Skip to main content

"Britten and Brittenites", Cambridge University Library MS: Tranchell/9/3/12

A review of ‘Benjamin Britten: a commentary on his works by a group of specialists, edited by Donald Mitchell and Hans Keller’ (London, Rockliff, 1952, 30s.) by Peter Tranchell. This article is also available as a PDF document.

BENJAMIN BRITTEN is still under forty years of age. Is this the right time in his life for the publication of a biography and a study of his works? The question is raised by the appearance of a stout book of 410 pages: ‘Benjamin Britten: a commentary on his works by a group of specialists, edited by Donald Mitchell and Hans Keller’ (London, Rockliff, 1952, 30s.). With interpretative talent the position is different: the most valuable accounts are those of eye-witnesses, those who actually saw the manner of the great actor or heard the style of the great violinist and recorded their impressions, forthwith. But the composer’s significance to the world is something different. The reaction of a man to music composed in his own time is merely a question of taste, no matter how erudite he may be. The most reasonable and scholarly procedure with such music is an analysis and description of its structure and content, without any opinion on its ultimate value. The serious appraisal of a creative artist’s work must be left to posterity.

Yes, but that does not altogether rule out an interim judgement. The ultimate evaluation of Britten’s music is our grandchildren’s concern; but this music was, after all, written to appeal to our ears. Posterity’s verdict is of no use to us; and while our opinion of Britten is, in the nature of things, only provisional, it is, after all, that of the people for whom his music was written. In 1840 Spohr was a great composer, and the reaction of his living audience was the real critique, not the sneers of generations to follow. A composer who writes for any ears other than those of his contemporaries is a romantical egoist and a foolish visionary as well. On this basis the spirit of the new Mitchell-Keller book must be approved. It is not final—it does not set out to be. Britten, so in effect the book says, is a great composer—now. It is now that matters to us.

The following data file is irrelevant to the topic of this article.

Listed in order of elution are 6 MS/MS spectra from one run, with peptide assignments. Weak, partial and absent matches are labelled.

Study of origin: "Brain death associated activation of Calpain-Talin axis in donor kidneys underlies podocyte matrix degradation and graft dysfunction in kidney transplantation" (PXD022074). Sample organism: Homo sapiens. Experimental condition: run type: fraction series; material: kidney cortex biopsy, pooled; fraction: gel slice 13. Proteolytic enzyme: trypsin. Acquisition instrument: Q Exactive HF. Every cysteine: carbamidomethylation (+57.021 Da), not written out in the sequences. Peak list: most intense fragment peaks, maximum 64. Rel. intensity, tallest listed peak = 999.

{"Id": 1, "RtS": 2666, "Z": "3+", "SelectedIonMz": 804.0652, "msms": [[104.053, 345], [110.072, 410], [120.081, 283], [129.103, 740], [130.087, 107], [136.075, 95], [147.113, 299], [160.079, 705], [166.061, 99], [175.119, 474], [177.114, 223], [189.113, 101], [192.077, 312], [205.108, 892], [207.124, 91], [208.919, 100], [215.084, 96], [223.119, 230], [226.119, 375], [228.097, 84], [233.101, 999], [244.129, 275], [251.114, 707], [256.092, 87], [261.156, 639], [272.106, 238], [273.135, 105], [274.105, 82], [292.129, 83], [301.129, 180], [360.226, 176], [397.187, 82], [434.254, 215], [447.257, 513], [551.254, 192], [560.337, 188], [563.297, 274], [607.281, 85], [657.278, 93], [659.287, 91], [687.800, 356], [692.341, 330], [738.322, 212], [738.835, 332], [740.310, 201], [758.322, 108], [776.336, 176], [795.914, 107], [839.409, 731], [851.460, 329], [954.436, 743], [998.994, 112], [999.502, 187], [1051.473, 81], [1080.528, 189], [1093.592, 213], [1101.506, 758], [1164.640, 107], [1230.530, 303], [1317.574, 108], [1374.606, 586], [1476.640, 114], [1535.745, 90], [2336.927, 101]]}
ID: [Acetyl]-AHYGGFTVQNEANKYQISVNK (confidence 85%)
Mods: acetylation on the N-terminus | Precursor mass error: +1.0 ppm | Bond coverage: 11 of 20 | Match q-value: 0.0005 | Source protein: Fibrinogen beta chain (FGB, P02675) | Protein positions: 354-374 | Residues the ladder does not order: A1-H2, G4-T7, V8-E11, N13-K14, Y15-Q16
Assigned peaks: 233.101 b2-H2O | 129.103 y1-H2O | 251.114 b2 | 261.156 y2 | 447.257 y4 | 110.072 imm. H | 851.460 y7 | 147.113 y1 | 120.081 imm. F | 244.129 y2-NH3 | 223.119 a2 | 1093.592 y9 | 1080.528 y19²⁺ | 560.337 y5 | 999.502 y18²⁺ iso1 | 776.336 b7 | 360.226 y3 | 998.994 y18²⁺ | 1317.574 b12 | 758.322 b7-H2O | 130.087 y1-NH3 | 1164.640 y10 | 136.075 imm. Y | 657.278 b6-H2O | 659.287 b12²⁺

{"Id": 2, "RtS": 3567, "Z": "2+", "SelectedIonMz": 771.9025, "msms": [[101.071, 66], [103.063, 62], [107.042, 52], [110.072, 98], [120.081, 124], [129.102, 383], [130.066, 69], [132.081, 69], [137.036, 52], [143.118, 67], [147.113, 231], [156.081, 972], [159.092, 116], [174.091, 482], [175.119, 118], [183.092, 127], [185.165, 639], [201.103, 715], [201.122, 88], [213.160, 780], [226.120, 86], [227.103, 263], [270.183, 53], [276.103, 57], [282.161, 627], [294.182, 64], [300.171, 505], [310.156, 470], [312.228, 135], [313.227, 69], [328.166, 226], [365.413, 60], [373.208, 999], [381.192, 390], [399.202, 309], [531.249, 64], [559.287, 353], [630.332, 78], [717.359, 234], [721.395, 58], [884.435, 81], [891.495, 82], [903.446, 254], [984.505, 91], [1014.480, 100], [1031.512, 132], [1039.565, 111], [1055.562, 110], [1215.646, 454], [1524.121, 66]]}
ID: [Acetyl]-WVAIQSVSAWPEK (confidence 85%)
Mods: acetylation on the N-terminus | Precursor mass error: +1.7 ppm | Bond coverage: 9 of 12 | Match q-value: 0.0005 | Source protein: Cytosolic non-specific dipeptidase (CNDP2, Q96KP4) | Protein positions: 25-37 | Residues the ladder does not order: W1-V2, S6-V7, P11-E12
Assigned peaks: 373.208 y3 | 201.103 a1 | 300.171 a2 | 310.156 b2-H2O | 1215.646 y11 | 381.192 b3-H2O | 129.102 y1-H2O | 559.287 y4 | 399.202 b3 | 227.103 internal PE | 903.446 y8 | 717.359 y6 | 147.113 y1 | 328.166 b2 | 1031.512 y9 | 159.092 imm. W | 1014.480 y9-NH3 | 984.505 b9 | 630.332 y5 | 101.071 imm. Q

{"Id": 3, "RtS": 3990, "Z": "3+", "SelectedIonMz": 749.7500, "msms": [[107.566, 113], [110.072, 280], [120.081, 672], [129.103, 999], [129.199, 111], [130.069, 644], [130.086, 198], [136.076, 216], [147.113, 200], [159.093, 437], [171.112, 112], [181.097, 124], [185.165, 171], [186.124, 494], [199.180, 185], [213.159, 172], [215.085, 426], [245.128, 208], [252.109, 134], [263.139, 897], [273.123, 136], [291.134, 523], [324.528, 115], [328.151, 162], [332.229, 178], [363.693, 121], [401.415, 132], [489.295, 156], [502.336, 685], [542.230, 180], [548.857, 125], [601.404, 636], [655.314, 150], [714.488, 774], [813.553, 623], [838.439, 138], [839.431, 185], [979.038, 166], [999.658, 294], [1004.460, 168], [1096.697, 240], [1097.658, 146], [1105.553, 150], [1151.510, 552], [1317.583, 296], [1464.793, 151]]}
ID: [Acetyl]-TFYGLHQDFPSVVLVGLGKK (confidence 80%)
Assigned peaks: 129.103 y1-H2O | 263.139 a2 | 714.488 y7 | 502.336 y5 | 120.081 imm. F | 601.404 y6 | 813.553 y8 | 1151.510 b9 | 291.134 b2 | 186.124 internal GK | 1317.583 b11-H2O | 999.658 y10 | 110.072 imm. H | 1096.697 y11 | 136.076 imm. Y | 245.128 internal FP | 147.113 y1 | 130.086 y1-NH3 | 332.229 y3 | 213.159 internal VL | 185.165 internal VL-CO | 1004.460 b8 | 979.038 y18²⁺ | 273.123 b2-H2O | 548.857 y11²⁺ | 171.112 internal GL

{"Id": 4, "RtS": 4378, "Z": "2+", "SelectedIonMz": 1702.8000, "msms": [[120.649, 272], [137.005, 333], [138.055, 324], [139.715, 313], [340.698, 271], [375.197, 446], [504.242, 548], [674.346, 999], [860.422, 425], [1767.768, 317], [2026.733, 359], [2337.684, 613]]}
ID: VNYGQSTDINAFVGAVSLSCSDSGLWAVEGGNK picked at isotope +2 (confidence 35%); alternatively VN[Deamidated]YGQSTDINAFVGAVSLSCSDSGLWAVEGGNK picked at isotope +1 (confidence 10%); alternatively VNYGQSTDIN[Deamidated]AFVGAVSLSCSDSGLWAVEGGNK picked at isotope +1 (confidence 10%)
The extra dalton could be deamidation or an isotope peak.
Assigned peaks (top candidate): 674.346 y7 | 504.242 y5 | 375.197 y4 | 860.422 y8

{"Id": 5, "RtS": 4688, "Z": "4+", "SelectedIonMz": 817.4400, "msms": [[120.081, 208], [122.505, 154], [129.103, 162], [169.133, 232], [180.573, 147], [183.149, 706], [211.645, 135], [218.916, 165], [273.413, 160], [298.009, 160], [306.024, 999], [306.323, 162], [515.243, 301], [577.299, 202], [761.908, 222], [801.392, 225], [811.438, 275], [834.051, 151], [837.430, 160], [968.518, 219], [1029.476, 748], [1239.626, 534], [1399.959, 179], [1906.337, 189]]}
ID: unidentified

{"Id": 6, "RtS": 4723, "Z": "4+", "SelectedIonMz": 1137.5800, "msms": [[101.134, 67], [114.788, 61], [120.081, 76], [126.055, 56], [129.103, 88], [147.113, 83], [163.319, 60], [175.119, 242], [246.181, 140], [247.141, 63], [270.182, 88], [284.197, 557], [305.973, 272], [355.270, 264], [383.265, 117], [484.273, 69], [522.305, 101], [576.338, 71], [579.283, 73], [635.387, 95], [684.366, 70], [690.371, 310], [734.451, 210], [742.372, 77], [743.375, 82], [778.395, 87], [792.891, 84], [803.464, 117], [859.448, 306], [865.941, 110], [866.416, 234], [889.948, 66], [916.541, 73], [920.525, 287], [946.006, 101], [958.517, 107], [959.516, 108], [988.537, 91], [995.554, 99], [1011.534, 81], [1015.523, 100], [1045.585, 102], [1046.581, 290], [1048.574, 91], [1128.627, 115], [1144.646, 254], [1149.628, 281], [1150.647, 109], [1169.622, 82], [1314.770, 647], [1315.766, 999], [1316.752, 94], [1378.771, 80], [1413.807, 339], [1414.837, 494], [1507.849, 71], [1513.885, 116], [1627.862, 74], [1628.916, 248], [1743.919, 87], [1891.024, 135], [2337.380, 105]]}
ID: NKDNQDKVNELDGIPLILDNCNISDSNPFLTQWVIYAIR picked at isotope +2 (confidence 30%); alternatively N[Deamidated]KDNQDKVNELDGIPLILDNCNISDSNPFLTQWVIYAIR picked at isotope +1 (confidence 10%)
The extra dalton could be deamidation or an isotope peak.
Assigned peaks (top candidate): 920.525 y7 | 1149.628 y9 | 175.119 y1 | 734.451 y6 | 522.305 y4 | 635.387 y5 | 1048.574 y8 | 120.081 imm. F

Another thing to be said before holes are picked in it is a word of congratulation to the publishers on its production, as regards both the type of the letterpress and the exquisite clarity of the many musical examples which adorn nearly every page.

Now to consider the contributions individually. The Earl of Harewood starts the ball rolling with a biographical sketch. At once we are aware of a dilemma. Lord Harewood’s being a close friend is a factor not altogether favourable to his qualifications for giving us a faithful picture of the composer.

The appreciation of a man’s music is often aided by information outside purely musical considerations. The appeal of Berlioz’s music, for instance, may gain from what we have been told of his stormy adolescence with its bizarre adventures. Lord Harewood’s article informs us that his composer was born in 1913; became musical very early; then took in his stride a preparatory school, Frank Bridge, Gresham’s and the R.C.M. We read that he was a Communist during the Spanish civil war and a pacifist during the second World War; that he went to America, came back and now lives according to the following daily routine: Rises at 6 a.m., composes until lunch-time with only a short pause for breakfast; goes sea-fishing or bird-watching in the afternoon, or plays lawn-tennis or entertains his neighbours. But these are mere milestones on a road obviously crowded with other and more important experiences of which we are not told. What of the most important things in a man’s life? To have gone into more detail might have embarrassed the subject; but we leave this carefully uninformative article with a sense of disappointment that good breeding and discretion should have got the better of candour.